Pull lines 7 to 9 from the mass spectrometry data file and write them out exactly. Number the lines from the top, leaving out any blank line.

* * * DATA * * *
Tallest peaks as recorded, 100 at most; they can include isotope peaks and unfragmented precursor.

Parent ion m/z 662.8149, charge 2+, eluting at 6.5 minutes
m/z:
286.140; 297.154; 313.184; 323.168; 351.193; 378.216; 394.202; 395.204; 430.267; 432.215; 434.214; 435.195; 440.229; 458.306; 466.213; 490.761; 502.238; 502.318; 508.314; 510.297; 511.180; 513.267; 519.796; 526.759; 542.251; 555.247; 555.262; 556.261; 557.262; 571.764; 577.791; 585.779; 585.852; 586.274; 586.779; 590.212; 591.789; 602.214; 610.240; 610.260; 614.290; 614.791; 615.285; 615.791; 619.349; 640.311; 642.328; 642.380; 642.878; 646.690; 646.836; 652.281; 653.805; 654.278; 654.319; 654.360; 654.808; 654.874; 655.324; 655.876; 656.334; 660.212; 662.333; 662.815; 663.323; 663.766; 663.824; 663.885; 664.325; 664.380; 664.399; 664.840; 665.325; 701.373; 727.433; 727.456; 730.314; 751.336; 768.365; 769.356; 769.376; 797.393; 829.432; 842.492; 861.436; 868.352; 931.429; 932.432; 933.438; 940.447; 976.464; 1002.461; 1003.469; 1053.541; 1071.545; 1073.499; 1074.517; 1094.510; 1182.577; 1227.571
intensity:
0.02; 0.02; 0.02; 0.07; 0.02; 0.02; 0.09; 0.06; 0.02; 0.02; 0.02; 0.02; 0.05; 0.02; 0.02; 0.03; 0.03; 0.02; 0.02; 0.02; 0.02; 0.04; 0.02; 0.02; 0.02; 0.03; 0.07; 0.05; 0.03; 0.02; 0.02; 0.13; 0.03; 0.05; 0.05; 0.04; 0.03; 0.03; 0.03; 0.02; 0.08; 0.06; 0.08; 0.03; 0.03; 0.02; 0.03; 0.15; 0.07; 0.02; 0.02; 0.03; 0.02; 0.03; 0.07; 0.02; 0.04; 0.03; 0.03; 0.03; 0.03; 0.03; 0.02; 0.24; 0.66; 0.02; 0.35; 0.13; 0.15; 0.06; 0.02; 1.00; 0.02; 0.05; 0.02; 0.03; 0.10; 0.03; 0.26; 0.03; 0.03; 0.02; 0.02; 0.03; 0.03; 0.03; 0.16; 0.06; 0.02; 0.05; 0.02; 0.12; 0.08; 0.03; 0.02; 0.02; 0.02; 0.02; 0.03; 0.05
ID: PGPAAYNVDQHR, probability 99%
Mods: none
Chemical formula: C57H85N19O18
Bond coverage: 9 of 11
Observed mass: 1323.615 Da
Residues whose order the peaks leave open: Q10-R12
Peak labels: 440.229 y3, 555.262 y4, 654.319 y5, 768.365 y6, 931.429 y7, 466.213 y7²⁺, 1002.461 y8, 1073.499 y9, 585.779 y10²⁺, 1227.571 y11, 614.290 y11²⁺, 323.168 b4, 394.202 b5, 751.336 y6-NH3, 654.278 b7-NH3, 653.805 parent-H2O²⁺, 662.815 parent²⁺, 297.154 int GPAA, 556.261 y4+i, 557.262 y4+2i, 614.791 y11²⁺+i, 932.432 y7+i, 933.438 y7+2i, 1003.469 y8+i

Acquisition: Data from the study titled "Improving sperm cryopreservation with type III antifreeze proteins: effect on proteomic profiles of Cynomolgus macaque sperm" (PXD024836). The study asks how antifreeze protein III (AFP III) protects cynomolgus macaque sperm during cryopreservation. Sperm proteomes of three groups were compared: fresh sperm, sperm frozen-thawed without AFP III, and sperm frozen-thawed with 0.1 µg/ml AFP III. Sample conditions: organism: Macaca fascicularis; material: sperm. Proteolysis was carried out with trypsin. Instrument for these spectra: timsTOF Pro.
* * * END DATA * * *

ID: PGPAAYNVDQHR, probability 99%
Mods: none
Chemical formula: C57H85N19O18